Quick Tips: Make your photos look great
There’s no substitute for having a great graphic designer, whether that’s in house or as a trusted on call contractor. However, if your organization’s communications and/or development plan includes maintaining some social media accounts or blogging, then you need a way for the person staffing those accounts to create images that serve you well.
I don’t think I should need to say it, but great writing is not enough on the web. Whatever you’re using, you need to mix up your media, and it all needs to be a) reasonably high quality and b) brand appropriate. I’ll get to a primer on gifs, video, and data presentation some other time. Today, let’s focus on images, and a tool that I’ve been enjoying recently: PicMonkey.
- It’s pretty easy to mess around with. Taste is harder to come by, so make sure you have the right person using it, but you can make things look good, tailored, processed, etc. in any combination using mostly automatic functions. If you’re really good, you can make it sing…but that’s the best measure of a tool: can you become functional with it quickly (yes, I think), and can you keep getting better (pretty infinitely).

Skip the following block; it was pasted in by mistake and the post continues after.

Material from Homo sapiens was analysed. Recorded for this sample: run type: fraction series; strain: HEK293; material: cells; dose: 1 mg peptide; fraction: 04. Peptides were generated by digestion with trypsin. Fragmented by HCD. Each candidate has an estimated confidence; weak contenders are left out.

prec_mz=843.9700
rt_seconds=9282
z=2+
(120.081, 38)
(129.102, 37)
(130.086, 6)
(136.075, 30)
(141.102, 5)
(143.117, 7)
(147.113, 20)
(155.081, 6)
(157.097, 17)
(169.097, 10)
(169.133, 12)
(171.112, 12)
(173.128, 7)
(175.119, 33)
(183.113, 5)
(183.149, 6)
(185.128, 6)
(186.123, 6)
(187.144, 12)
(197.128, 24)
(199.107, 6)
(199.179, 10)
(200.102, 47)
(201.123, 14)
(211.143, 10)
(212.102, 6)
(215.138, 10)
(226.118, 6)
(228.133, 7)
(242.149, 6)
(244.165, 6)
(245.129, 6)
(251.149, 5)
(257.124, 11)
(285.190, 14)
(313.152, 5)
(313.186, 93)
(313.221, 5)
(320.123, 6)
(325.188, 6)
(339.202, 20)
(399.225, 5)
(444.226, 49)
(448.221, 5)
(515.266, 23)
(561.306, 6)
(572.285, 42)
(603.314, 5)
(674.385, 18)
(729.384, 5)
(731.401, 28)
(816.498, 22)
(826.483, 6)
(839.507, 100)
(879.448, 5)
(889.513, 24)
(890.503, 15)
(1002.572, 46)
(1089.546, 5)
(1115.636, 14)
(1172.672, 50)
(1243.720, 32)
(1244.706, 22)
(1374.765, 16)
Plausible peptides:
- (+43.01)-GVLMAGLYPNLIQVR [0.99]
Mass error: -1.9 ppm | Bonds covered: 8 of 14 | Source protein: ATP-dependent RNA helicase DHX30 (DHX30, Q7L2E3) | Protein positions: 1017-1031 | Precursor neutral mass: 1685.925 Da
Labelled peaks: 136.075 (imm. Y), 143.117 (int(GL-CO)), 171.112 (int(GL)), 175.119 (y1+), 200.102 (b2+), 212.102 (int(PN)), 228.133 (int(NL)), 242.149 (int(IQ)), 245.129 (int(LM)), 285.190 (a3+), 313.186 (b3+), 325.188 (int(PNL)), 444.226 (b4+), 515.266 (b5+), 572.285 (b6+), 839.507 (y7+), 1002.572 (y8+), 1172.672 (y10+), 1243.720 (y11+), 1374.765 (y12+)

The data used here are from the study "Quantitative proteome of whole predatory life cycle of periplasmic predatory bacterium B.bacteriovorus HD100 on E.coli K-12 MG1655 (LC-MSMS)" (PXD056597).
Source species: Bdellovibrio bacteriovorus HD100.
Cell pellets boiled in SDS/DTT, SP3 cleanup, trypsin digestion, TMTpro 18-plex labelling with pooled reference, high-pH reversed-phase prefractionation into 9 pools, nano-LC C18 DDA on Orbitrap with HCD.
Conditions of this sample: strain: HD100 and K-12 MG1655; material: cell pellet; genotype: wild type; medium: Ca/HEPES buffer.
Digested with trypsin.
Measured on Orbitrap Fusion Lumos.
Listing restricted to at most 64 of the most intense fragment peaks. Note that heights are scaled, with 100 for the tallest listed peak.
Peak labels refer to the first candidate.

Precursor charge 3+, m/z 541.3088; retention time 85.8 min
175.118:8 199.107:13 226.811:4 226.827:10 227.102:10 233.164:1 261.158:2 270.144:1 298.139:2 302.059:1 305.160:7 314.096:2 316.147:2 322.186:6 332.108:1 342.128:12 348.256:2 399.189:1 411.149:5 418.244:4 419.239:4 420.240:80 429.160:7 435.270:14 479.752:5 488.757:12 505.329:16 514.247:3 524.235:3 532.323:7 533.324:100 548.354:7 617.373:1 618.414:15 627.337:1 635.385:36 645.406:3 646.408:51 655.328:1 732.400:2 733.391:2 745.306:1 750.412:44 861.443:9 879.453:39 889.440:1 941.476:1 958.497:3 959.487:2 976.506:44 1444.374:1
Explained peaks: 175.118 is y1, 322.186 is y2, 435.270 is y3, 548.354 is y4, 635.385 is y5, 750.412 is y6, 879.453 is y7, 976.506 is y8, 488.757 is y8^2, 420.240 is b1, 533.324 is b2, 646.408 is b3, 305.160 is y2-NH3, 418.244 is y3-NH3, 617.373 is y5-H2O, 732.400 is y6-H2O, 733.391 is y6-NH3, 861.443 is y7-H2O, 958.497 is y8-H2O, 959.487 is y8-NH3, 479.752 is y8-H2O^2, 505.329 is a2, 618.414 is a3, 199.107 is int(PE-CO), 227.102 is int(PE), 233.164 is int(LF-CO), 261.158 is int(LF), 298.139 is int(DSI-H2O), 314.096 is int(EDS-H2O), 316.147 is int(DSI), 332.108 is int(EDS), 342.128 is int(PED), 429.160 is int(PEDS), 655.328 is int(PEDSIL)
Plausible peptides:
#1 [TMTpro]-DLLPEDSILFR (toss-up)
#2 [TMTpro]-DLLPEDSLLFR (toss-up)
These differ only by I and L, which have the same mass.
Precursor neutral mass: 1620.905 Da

- It’s a very good way to layer text (with a mindbogglingly vast selection of fonts) over photos. That’s something simple and easy, conceptually, that can enhance your pinterest, twitter, or Facebook feed…and this tool makes it trivial to execute. (You’ve got to come up with good photos and good words – that’s still hard – but putting it together doesn’t need to be)
- The price is right for nonprofit use. You can get decent mileage out of their free version, but the cadillac version (they call it Royal) is all of $33 for the year.
Give it a try. You may even enjoy the collage feature – ask some of your clients/community members/whatever term applies for the people who are at the heart of your mission and operations to share 5 shots each that they feel captures your organization. Combine them in house. Not only are you likely to come up with some shareable and feel-good images, but you’re likely to learn something essential about perspectives on your work. Zero risk, and the chance you might find a new angle that will resonate deeply with donors, and other tidbits to put in your pocket for the next big solicitation push.